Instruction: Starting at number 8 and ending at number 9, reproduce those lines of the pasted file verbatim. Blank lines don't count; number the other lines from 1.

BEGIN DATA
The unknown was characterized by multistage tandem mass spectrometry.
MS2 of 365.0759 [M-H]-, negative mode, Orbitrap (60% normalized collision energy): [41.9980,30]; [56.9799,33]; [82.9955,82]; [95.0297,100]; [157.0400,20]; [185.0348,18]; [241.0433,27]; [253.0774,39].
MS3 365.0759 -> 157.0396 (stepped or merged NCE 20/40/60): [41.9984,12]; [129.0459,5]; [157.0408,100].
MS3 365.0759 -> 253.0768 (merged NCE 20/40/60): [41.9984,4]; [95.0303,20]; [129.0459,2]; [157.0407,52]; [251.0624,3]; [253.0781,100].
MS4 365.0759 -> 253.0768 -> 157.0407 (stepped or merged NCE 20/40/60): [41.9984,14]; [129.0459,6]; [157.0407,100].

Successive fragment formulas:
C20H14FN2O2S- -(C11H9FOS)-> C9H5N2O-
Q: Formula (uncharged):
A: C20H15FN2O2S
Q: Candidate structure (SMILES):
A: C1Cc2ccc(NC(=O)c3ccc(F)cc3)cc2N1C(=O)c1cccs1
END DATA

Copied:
Q: Formula (uncharged):
A: C20H15FN2O2S